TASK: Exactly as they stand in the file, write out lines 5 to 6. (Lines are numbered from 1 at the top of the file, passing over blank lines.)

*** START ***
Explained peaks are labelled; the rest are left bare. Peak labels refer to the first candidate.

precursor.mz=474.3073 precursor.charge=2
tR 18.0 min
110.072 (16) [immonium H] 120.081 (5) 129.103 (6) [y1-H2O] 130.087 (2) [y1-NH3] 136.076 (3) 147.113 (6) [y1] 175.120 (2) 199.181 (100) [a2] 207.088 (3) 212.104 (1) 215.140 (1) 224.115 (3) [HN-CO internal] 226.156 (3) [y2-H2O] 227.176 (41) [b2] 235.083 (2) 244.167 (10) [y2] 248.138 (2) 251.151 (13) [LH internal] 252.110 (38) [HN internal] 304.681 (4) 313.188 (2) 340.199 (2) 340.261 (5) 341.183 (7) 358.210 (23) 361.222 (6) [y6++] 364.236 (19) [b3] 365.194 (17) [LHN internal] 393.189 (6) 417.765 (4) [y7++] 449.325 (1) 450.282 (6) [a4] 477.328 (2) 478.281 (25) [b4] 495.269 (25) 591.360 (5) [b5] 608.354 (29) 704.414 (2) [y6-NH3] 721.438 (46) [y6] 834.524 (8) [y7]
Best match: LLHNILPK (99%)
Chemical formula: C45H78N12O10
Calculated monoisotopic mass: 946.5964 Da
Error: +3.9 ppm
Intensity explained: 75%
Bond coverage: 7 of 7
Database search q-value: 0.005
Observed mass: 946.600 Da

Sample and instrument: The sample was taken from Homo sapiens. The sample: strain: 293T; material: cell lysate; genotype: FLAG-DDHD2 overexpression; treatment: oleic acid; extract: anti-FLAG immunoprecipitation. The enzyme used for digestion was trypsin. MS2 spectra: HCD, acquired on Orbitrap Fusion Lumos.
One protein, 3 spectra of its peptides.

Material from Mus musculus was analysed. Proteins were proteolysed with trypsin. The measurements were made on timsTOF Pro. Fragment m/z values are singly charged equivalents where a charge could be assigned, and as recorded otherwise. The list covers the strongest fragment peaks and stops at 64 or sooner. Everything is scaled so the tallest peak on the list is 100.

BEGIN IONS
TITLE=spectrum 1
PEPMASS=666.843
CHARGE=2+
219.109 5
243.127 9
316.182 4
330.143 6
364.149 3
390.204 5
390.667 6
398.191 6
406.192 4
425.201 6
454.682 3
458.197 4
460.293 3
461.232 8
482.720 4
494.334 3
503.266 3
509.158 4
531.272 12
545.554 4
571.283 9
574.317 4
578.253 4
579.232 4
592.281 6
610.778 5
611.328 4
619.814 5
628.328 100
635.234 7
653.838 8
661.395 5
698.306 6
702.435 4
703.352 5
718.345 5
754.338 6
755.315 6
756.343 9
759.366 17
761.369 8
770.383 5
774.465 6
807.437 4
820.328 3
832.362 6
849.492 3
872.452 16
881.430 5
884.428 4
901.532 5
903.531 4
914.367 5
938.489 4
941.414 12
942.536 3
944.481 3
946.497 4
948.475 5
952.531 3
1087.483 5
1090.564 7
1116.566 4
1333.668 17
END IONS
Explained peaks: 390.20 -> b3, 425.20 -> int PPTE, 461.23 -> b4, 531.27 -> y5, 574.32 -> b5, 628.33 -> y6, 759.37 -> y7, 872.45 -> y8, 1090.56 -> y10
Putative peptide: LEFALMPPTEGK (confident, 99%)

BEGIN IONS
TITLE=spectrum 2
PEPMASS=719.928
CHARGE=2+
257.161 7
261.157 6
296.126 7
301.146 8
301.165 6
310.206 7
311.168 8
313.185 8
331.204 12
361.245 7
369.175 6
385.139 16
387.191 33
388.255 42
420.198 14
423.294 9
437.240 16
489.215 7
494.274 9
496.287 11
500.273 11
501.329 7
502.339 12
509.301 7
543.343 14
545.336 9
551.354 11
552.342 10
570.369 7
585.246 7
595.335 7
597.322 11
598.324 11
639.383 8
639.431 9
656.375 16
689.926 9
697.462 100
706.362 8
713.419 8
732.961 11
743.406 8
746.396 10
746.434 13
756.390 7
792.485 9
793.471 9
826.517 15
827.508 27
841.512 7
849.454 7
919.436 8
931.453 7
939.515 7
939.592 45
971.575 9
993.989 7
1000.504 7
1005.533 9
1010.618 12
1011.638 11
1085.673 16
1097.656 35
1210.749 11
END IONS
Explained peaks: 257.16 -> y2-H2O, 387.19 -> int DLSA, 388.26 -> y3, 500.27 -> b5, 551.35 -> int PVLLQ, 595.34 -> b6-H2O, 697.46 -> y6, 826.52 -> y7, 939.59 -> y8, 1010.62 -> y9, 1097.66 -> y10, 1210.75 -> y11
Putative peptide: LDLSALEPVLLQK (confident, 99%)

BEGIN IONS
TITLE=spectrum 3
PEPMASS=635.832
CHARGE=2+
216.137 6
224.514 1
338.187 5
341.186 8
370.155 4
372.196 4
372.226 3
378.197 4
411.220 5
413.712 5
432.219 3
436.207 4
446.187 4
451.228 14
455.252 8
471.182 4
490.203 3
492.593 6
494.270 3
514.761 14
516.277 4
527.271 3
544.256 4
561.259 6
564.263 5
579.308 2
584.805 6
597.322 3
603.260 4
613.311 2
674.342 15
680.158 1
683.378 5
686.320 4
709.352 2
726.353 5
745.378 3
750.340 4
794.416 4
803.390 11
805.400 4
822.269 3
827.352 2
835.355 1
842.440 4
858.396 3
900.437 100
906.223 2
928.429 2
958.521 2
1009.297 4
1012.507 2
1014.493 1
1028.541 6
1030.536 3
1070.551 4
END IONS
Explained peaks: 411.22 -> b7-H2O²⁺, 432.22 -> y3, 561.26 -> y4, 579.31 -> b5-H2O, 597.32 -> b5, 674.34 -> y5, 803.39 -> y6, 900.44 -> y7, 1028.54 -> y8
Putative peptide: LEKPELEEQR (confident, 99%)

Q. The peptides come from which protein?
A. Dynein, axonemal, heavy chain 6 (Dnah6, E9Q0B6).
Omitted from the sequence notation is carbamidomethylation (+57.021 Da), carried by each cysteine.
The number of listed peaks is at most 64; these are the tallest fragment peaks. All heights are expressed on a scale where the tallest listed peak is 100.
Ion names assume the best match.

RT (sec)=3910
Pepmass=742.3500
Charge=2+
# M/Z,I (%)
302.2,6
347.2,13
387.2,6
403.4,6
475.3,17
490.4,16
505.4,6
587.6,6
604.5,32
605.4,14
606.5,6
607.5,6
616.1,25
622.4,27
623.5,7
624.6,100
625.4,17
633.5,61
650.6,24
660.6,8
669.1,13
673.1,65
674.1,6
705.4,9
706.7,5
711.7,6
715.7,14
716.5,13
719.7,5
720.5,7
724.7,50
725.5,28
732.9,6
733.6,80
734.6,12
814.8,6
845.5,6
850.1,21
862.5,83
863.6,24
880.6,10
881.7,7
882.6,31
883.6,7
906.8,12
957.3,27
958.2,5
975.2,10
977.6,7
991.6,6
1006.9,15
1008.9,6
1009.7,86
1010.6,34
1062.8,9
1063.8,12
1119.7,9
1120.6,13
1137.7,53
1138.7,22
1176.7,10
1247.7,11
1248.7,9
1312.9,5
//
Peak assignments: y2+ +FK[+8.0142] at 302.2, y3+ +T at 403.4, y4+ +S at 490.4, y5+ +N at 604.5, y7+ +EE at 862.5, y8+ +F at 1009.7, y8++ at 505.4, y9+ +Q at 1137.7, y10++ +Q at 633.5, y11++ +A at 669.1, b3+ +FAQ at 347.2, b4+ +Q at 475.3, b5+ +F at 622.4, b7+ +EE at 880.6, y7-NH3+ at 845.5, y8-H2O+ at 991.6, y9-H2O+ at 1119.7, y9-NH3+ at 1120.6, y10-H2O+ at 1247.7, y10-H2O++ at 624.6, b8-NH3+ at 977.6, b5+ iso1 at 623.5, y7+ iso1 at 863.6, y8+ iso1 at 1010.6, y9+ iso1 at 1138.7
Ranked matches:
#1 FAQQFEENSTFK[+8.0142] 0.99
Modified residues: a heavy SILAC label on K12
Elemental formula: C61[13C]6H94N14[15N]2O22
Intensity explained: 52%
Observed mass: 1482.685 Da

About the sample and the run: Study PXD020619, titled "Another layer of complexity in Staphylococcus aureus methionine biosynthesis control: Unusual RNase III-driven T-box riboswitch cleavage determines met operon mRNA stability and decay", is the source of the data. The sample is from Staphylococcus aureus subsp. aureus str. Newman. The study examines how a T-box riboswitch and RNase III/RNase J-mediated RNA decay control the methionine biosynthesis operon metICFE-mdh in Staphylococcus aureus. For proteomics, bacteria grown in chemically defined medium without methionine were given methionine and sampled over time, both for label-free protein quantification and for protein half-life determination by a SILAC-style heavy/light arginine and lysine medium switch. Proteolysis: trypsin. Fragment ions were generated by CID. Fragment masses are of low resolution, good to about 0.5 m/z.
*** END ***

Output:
Best match: LLHNILPK (99%)
Chemical formula: C45H78N12O10